Warriors must regain poise to beat Lakers, keep NBA title hopes alive

Warriors' hopes of beating Lakers rides on regaining poise originally appeared on NBC Sports Bayarea

BEVERLY HILLS – No point in complaining about officials, said Warriors coach Steve Kerr, himself the object of considerable complaint after the team boarded the fast track to defeat with a disastrous second quarter in Game 3 against the Los Angeles Lakers.

The grumbling in the streets of Dub Nation Saturday night mostly targeted Kerr and his rotations, the ongoing presence of Jordan Poole, the ongoing absence of Jonathan Kuminga, and the game officials for their part in a glaring disparity in free throws.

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While each of those issues is worthy of debate, nothing was more vexing than watching the Warriors lose their equanimity over the final 7:35 of the first half.

“Yeah, I’d say last night was a lot of self-inflicted wounds, across the board,” Stephen Curry said Sunday afternoon, 15 hours after Golden State’s 127-97 Western Conference semifinals loss at Crypto.com Arena. “You hate that you have to keep learning that lesson at this stage of the season.

“But we did. And now it’s about how we respond.”

How the Warriors, trailing the best-of-seven series 2-1, respond in Game 4 on Monday will go far in determining if this series remains competitive. Game 3 was – until that abominable second quarter.


Golden State took a 40-29 lead on a Moses Moody 3-pointer with 7:53 remaining. The next possession ended 18 seconds later, when Curry's pass intended for Klay Thompson went out of bounds. That was the first of six turnovers in the minutes before halftime.

Meanwhile, the Warriors, over the final 7:35, were whistled for nine fouls, including one flagrant-1 and two technical fouls. They missed nine consecutive shots and were 3-of-15 from the field.

The Warriors made their only free throw in the quarter, while LA was 11-of-15 from the line.

“We didn't lose the game because of the officials,” Kerr said. “So, there's no point and whining about anything. There were definitely calls that we didn't like. But after every game, both coaches can say that.


“This is not about anything other than just our performance.”

The general decision-making often looked, as one member of the team’s party said, “crazy, like stuff you see on a bad high-school team.”

The loss of composure included several visible displays of frustration by multiple players, including veterans. It also extended to the officiating, with Draymond Green and JaMychal Green both receiving technical fouls.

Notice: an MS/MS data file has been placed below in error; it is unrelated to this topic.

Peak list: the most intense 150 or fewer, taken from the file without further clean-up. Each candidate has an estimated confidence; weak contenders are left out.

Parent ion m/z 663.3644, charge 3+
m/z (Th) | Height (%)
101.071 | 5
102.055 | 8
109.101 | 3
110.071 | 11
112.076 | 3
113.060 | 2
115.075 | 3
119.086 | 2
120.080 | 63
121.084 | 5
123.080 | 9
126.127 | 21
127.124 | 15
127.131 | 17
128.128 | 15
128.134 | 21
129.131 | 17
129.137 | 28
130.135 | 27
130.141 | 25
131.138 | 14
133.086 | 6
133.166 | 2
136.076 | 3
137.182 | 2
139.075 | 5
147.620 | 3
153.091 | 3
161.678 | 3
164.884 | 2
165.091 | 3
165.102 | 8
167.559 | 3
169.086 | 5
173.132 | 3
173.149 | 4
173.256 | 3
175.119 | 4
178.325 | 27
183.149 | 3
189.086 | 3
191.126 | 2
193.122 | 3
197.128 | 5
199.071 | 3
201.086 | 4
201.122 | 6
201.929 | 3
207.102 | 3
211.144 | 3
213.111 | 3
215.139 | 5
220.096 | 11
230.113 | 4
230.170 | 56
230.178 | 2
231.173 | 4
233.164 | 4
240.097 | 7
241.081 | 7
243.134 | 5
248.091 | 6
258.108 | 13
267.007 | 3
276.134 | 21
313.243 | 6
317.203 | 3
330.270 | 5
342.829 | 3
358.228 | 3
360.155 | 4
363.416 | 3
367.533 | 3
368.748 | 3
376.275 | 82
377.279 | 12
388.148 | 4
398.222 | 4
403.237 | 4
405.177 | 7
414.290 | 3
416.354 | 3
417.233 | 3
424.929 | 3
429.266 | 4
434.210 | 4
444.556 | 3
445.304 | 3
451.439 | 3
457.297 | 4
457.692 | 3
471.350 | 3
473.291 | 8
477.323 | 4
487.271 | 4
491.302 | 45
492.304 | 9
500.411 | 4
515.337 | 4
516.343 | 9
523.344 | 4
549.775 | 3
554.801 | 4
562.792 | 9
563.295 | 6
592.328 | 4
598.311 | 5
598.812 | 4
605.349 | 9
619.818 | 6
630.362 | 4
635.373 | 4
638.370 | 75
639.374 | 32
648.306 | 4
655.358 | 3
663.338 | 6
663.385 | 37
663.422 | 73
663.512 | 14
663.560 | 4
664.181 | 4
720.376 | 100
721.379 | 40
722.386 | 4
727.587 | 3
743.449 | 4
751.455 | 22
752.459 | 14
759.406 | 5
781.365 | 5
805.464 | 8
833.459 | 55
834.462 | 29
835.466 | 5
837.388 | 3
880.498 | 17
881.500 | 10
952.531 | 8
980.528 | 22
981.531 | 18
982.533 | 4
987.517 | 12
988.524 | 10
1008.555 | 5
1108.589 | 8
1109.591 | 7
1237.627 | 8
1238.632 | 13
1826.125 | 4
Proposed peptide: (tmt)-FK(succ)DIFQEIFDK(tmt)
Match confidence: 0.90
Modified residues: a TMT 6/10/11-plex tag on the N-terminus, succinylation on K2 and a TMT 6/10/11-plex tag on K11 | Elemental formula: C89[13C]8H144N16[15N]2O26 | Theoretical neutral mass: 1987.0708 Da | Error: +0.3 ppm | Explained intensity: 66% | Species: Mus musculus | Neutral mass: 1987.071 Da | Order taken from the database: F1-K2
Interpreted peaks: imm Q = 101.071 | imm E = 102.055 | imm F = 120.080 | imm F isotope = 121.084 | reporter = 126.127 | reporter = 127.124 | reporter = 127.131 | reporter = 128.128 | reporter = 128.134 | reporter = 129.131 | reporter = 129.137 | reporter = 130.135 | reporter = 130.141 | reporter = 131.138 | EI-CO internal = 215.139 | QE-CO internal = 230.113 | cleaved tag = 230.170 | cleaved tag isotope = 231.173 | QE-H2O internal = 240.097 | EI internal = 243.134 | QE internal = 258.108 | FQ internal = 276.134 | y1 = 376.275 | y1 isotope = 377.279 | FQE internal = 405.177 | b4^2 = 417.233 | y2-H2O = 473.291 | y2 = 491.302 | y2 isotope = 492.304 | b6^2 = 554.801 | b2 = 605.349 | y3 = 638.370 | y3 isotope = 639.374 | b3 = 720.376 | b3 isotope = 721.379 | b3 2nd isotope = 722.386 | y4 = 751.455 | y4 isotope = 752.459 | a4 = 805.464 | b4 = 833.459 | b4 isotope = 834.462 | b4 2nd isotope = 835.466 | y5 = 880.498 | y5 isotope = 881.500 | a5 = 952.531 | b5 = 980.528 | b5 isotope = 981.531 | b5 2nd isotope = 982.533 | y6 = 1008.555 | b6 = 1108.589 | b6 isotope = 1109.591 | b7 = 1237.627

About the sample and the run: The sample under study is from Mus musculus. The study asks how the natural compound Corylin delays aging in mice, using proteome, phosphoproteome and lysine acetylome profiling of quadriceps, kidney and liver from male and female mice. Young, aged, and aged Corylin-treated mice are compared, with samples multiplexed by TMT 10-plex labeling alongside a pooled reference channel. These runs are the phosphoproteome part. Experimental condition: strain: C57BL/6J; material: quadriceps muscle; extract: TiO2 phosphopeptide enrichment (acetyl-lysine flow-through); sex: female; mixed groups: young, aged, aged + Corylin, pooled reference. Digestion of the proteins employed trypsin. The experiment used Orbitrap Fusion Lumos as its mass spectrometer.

That comprehensive calamity was fully exploited by the Lakers, who went on a 30-8 run to take a 59-48 lead at the half. The Warriors never recovered. They trailed by 11 at the half, by 18 after three quarters and by as much as 34.


“It was disappointing,” Kerr said, “Just because we felt like we were in pretty good control of the game, putting together a lot of good possessions defending, taking care of the ball. And then the fouls and the turnovers and some rushed possessions all kind of came at once. We’ve got to do a better job with that.”

The defending champs were, in a word, “shook.” The veteran core of Thompson, Curry and Green were as guilty as anyone on the roster.

“We had a lot of good things happening,” Curry said. “Up 11, with seven (minutes) and some change left. And then they go on a huge run, get their crowd into it. It’s just the vibe you get on the road. Every possession matters. And this was a reminder of that.”

Losing was bad enough, but losing in the ugliest of ways, with collective focus basically leaving the building, is downright unbecoming of a team with Golden State’s lofty aspirations.


“We’ve been having ups and downs like that all year, especially on the road,” Kevon Looney said. “We’ve been doing a lot better in the playoffs, and I thought we’ve been growing in that area. But the last game we let it get out of control and we weren’t able to reel it back in.”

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The Warriors in this series have as many as four opportunities to reel it back in, to gather their wits and their dignity and retain their hopes of advancing.

Otherwise, they might have to accept losing – for the first time in the Kerr era – a playoff series before reaching the NBA Finals.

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